(Iris Theatre, St Paul’s Church, Covent Garden, until 4 August 2012)
Once again, in the grounds of St Paul’s Church in the heart of Covent Garden, Iris Theatre have created a little pocket of Arcadia. Last year it was the woods of Athens, for A Midsummer Night’s Dream; this year their unique brand of magic transforms the garden into the Forest of Arden, for As You Like It. As today was one of those rare summer days when London enjoyed glorious sunshine and Mediterranean temperatures, I decided to seize the moment and went off for some immersive Shakespeare.
The joy of going to see Iris Theatre is that they’re a lively young company, full of energy and bright ideas. Like all their productions in the St Paul’s garden, As You Like It is a promenade performance. You begin in the paved forecourt to watch Orlando and his elder brother Oliver squabbling over their inheritance; then a ducal procession sweeps past and drags you along in its wake to a lawn where a wrestling ring has been set up for the bout between Orlando and Charles. Rosalind is banished on the church steps, which later stand in for a part of the forest.
When musicians beckon you towards the great tree hung with lanterns, in the far part of the garden, you find the most lovingly-designed part of the set: the exiled court of the Duke, which gathers in fraternal simplicity ‘under the greenwood tree’. The audience spreads out on the bare earth (bring something to sit on if it’s likely to be damp, and don’t wear white trousers), and a sound installation by Filipe Gomes fills the air around the tree with the twitter of birds and the cooing of wood-pigeons. Covent Garden never felt so bucolic. Like last year, the play concludes inside the church, inviting the audience in one by one through a yawning cave mouth to the interior, hazy with music and soft with golden light.
I don’t know As You Like It anywhere near as well as A Midsummer Night’s Dream, but the Iris actors make everything very easy to follow. They draw out every element of humour, add their own slapstick, throw in cheeky ad-libs and take every opportunity for a song. (The music works so well because you need something to fill the time when the audience is scrambling around the garden.) And the result is something fizzing with spirit and warmth. There were eleven members of the cast this year, some of whom I had seen before. I have to begin by mentioning Christopher Rowland, who dazzled me as Ariel in Antic Disposition’s Tempest last September and whom I hadn’t for a moment expected to see in this. He took the triple roles of Amiens, Hymen and Jaques de Bois but was also responsible for most of the singing, and what a treat that was. The other actors who particularly impressed me this time round were Matthew Mellalieu, Tom Deplae and Emily Tucker, although to be honest everyone else is also so good that it seems churlish to pick only three. I should also mention Diana Kashlan, who plays Touchstone – an interesting piece of cross-gender casting – with dizzying, good-humoured hyperactivity.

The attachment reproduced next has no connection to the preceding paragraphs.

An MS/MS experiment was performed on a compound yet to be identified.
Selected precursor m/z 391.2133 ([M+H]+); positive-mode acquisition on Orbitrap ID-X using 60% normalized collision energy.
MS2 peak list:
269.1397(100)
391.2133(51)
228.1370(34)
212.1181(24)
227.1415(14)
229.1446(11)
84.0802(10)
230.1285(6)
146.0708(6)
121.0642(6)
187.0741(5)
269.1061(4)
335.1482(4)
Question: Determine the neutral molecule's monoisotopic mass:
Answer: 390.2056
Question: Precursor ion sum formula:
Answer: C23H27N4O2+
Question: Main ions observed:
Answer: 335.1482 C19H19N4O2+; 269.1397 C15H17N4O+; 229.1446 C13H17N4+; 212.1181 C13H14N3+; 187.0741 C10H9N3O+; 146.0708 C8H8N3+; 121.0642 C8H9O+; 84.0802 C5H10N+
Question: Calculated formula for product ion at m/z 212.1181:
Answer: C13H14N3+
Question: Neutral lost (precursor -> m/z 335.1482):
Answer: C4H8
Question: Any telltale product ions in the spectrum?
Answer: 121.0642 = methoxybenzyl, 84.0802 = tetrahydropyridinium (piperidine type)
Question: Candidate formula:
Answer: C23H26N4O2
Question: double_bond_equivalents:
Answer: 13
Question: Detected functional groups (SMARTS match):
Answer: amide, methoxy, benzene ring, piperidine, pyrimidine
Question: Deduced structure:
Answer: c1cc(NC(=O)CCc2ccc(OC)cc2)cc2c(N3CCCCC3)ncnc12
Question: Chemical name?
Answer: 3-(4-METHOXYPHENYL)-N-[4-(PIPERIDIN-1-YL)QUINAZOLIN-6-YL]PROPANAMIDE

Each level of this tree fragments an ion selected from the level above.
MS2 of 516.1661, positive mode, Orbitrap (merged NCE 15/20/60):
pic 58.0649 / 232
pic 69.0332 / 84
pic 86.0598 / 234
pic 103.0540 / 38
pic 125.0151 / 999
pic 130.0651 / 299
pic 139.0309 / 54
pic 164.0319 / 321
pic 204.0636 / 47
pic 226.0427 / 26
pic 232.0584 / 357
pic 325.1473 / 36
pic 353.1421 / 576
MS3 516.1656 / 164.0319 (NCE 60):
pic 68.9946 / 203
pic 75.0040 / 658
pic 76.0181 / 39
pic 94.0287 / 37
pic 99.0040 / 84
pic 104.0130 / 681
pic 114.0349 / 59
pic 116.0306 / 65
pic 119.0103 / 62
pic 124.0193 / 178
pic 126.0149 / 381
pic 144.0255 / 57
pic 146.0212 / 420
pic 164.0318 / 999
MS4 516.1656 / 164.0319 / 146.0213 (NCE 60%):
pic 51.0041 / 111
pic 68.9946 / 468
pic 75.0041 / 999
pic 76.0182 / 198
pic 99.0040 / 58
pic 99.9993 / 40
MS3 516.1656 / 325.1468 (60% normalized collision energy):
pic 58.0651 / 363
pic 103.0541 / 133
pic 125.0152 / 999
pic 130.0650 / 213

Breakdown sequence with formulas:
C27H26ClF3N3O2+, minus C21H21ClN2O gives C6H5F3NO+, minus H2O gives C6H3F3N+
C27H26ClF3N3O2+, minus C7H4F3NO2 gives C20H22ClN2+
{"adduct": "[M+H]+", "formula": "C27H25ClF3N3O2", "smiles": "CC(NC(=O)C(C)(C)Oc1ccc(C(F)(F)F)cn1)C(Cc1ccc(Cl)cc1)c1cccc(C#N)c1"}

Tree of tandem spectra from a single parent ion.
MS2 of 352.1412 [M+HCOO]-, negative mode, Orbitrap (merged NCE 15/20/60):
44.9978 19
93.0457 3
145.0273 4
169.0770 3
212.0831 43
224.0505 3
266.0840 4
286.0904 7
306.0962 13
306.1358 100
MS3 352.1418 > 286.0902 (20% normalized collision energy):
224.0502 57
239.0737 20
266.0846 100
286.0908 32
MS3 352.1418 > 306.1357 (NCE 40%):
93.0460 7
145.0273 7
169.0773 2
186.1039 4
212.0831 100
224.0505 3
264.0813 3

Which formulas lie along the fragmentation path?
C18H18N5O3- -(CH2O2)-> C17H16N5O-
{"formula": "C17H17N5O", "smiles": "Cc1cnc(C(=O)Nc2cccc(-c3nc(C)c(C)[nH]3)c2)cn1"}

Matthew Mellalieu, who made such a wonderful Bottom last year, was back in the triple role of the wicked Frederick, the exiled Duke and – perhaps surprisingly – Audrey, stealing every scene he was in. The man absolutely radiates bonhomie and he speaks Shakespeare as if born to it. His Audrey was a brilliant bit of comic relief: with his bearded face flanked with blonde plaits, he channelled the very essence of the description in the original cast list, as ‘a Country Wench’. Big-boned and towering over the spry, nimble Touchstone who was wooing ‘her’, this was definitely an Audrey to remember. Tom Deplae took the role of the world-weary Jacques, a character I’d never previously warmed to, and performed a minor miracle in making me sit up with anticipation whenever he arrived on stage. He was superb. Wry and sympathetic, he handled the language with consummate ease; and during the ‘All the world’s a stage‘ speech, every eye in that garden was fixed on him.
The greatest part in the play is Rosalind – and it must be up there as one of the best, if not the best female role Shakespeare wrote. Emily Tucker, whom I flagged last year as a bubbling Mustardseed, turns in an even better performance as the Duke’s daughter who dons boy’s clothing to seek her liberty – and love – in the Forest of Arden. Boisterous and intelligent, she plays Rosalind/Ganymede with the gusto of a thigh-slapping principal boy, swaggering around the stage and gleefully tormenting poor, oblivious Orlando (Joe Forte). She seems much more comfortable in her man’s clothing than in the restricting, extravagant costumes she and Celia must wear at court – those initial outfits and wigs reminded me of the dresses of the Capitol in The Hunger Games.
This is a dream, an Arcadian never-never-land where good rulers hold court like Robin Hood in the forest and social constraints vanish, to allow love to flourish where it will. It is once again a perfect way to spend a sunny evening in London, and I am more than ever convinced that Iris Theatre will be worth seeing no matter what they do in the future. With their verve and vigour, they offer much more value for money than the tickets to big-name shows in the main theatres, and I urge you with every fibre of my body to catch this show while you can.